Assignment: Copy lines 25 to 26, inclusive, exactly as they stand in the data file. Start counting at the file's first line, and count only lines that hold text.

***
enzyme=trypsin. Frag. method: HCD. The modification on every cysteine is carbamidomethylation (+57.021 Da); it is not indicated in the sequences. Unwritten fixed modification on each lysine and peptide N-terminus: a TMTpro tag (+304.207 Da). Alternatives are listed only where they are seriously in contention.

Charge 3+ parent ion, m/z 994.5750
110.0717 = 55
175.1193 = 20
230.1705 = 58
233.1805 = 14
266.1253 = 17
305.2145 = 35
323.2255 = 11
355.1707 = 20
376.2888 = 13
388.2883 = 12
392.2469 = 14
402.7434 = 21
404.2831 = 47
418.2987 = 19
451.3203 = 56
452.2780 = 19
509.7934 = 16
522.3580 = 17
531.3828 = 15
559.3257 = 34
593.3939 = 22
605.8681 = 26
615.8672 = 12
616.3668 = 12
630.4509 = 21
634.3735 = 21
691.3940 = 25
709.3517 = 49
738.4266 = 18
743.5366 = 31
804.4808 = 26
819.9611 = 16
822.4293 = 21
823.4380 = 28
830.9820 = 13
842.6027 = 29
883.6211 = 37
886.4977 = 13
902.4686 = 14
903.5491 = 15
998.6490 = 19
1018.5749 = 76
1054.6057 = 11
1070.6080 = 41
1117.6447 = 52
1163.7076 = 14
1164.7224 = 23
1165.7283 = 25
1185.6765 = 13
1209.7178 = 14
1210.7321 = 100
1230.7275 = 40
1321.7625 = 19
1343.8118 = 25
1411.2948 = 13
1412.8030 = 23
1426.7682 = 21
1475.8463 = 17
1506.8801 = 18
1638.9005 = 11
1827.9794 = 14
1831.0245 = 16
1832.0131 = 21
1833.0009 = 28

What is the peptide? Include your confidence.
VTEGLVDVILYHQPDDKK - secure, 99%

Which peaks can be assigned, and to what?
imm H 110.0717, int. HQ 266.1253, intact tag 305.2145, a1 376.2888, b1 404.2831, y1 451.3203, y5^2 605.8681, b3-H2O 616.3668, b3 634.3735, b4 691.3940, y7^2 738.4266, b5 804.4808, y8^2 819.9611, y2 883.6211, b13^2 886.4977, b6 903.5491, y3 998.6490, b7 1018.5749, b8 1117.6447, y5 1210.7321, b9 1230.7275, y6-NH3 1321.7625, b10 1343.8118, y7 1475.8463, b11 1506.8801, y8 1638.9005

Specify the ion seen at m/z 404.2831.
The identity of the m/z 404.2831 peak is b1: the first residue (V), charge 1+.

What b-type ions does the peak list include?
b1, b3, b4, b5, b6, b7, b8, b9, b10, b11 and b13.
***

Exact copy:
615.8672 = 12
616.3668 = 12